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Eye On Boise

Idaho Legislature’s number of permanent staffers far below national average

BSU political scientist Gary Moncrief addresses Idaho's newest state legislators as part of their orientation and training in Boise on Monday (Betsy Russell)
BSU political scientist Gary Moncrief addresses Idaho's newest state legislators as part of their orientation and training in Boise on Monday (Betsy Russell)

As part of their orientation, Idaho’s newest state legislators are hearing a presentation today from Boise State University political scientist Gary Moncrief, an expert on legislatures. Among his revelations: Permanent legislative staff in Idaho is far lower than in most states. A 2009 survey by the National Conference of State Legislatures found that the mean for permanent state legislative staffers, nationwide, was 551. Idaho’s total: 81. Highest was Pennsylvania with 2,918; New York was second with 2,676; and Texas third with 2,090. The three lowest states: South Dakota, 55; Wyoming, 39; and North Dakota, 32.

“Idaho is pretty small,” Moncrief said. “It’s a great staff – there are not very many of them.”

Not only will lawmakers not have lots of staff help, Moncrief told the new legislators, they also won’t be highly paid in their new posts, with base salary of $16,438, due to rise to $16,684 in the coming year if lawmakers don’t reject the 1.5 percent raise. “You’re not going to make a lot of money,” Moncrief said. “You’re not going to get rich. It’s going to cost some of you money to be here. I thank you for your service.”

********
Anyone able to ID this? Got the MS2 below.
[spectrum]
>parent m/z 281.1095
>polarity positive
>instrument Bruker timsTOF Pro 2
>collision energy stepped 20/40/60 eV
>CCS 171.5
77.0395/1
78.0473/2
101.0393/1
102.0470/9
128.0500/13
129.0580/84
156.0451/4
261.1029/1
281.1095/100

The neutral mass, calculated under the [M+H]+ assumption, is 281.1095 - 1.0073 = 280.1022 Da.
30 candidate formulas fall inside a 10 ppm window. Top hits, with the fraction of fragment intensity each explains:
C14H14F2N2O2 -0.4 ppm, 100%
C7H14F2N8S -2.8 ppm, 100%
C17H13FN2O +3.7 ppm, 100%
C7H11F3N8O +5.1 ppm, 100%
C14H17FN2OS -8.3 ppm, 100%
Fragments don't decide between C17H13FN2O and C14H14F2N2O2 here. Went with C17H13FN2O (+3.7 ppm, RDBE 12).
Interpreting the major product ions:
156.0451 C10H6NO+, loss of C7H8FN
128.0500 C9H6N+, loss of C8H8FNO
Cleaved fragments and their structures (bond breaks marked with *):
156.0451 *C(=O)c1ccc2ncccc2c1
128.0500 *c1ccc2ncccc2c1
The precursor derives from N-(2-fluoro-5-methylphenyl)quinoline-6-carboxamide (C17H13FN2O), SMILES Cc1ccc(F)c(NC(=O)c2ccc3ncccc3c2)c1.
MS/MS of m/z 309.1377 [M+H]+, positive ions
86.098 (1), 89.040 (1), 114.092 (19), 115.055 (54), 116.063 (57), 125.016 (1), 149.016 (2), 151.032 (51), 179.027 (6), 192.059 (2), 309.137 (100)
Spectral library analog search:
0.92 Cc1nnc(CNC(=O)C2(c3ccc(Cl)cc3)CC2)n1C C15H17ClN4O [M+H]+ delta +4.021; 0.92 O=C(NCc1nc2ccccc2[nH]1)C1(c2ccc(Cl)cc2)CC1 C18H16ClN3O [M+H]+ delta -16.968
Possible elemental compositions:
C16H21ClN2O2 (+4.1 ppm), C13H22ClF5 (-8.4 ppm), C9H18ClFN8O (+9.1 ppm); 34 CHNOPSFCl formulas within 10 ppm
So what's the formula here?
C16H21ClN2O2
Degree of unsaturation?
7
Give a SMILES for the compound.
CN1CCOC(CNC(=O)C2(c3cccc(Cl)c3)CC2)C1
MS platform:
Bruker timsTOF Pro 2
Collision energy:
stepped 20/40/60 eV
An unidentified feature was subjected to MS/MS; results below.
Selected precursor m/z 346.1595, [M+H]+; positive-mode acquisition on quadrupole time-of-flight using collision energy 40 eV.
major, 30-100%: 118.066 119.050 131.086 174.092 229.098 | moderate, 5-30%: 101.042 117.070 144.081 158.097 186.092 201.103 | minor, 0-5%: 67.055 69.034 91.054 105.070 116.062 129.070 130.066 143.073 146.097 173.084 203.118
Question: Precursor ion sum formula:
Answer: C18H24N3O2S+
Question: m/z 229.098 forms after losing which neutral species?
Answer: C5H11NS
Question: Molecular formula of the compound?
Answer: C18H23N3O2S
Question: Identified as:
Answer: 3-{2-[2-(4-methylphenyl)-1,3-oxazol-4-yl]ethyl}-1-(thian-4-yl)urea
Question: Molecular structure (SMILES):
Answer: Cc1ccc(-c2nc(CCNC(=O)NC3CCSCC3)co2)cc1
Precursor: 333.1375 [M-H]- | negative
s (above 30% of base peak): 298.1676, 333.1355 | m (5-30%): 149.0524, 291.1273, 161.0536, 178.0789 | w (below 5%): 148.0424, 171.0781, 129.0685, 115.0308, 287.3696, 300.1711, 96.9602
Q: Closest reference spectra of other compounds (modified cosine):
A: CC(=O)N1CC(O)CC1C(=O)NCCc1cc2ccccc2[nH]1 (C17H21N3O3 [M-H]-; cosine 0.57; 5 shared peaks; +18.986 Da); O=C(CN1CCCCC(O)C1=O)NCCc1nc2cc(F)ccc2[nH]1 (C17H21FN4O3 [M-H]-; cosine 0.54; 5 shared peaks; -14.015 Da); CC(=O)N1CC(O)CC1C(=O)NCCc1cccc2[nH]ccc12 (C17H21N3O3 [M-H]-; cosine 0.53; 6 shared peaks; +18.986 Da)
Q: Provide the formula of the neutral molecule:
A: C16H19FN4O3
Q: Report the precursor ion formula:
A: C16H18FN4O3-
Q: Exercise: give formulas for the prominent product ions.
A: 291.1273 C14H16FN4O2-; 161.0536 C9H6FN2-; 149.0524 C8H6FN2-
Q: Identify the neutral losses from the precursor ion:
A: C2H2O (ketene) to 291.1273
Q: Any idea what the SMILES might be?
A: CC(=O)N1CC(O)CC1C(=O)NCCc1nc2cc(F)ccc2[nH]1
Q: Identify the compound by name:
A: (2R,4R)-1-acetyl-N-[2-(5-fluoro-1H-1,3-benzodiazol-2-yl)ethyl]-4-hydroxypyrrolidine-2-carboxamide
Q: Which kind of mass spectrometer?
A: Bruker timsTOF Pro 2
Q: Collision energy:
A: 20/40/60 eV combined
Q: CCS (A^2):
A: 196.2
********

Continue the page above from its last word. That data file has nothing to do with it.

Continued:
Idaho has one of the highest percentages of its bills that become law, at 61 percent, Moncrief said. But there’s a reason for that: It’s the only state that in most cases requires a majority of a committee to vote to print and introduce a bill. So bills that in other states might not have gone anywhere, in Idaho never even become bills.

Moncrief said when state legislators were surveyed several years ago about how much time they put into their legislative duties, including everything from sessions to meetings to case work to campaigning, among Idaho lawmakers, 67 percent said it was at least half-time year-round. In Washington, that figure was 91 percent; in Wyoming, 21 percent.



Betsy Z. Russell
Betsy Z. Russell joined The Spokesman-Review in 1991. She currently is a reporter in the Boise Bureau covering Idaho state government and politics, and other news from Idaho's state capital.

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